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Summary:

New research shows that software-as-a-service companies, which have been valued (much) higher than legacy software players, will continue to reap price premiums over the next 12 to 24 months. The numbers come from Martin Wolf’s M&A Advisors’ MW Index.

___ 2008 to 2011 Percentage Chart with Nasdaq Monthly Avg

Legacy software companies get no respect — or market valuation — compared to Software-as-a-Service (SaaS) players. New research shows that over the past year, SaaS company valuations grew twice as much as valuations of legacy software companies rooted in the client-server world. And that SaaS valuation trend will continue for the next 12 to 24 months, according to new research from Martin Wolf M&A Advisors.

For an old-line company it makes sense to freshen up with a SaaS purchase, even paying top dollar in anticipation that the target’s value will rise as more companies get comfortable offloading tasks from on-premises to a service model. At the same time, existing SaaS players want to broaden their services portfolio with more vertical SaaS options, said Martin Wolf, president and founder of the company.

Wolf’s numbers show that a select group of SaaS companies saw their values grow 313 percent from January 2009 to October 2011, compared to 154 percent growth for other software companies over the same period.

No wonder Oracle shelled out $1.5 billion for RightNow Technologies and Salesforce.com  keeps snapping up smaller SaaS players every month.

“With Saas, the more vertical the better,” Wolf said in interview. SaaS companies offering financial services, healthcare services or employee benefits outsourcing services, are all hot now, he added.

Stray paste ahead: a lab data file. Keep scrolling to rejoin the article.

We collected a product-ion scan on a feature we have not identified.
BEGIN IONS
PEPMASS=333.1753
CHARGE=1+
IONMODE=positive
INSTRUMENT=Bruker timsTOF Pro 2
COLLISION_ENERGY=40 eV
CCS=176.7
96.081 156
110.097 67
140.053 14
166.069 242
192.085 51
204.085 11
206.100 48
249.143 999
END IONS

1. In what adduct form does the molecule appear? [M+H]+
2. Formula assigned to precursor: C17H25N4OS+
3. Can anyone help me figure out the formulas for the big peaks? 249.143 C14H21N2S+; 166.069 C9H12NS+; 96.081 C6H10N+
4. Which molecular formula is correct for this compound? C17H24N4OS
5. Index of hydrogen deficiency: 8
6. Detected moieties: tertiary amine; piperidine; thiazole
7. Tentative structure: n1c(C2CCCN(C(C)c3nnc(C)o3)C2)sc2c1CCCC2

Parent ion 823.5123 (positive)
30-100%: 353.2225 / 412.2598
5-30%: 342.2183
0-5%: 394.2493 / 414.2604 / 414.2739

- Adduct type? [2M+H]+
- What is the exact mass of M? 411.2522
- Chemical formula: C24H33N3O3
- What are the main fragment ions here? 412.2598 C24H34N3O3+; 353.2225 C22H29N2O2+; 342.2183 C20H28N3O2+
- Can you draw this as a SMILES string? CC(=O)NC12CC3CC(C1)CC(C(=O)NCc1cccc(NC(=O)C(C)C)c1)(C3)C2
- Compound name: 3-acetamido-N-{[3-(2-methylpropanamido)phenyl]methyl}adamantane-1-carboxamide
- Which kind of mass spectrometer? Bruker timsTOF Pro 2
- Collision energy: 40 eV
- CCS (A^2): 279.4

So who’ll be buying? The usual suspects: IBM, Oracle, SAP, Microsoft.

The only potential hurdle Wolf sees to these up-and-coming SaaS companies are macro factors, external economic events.

SaaS as a category is also clearly vibrant compared to mature IT supply chain service providers like distributors Ingram Micro, Arrow Electronics and resellers. Valuations in that category grew 142 percent for the period tracked. Business process outsourcing (BPO) companies, on the other hand, will see better valuations driven by demand and the availability of more targeted point products and inexpensive outsourcing for human resources, legal and other vertical tasks. The IT services and BPO category saw its values rise 150 percent over the two years.

“These companies may be cheap, but they’re also very good at what they do,” Wolf said.

Wolf’s market-weighted-value index takes the market value of 120 companies grouped into four technology categories: IT services and BPO; IT supply chain services; software; and SaaS. The index assigned a value of 1,000 to each composite group on Dec. 31, 2008, and has tracked the category performance since then.

As you can see from the chart, SaaS valuations (the index tracks 20 SaaS companies including Salesforce.com, Open Table and Taleo)  tower head-and-shoulders over the other three categories.
The software category comprises 45 companies including SAP, Citrix and Tibco; CA, Symantec and Adobe. The IT services group includes professional service providers/integrators like Accenture and Sapient; financial services companies like Equifax; IT outsourcing experts like Computer Sciences Corp., and BPO players like ADP.

Of course, as Oracle, SAP, IBM, Microsoft et al. keep buying more SaaS talent, the line between SaaS and these legacy software companies will blur, making such comparisons more difficult.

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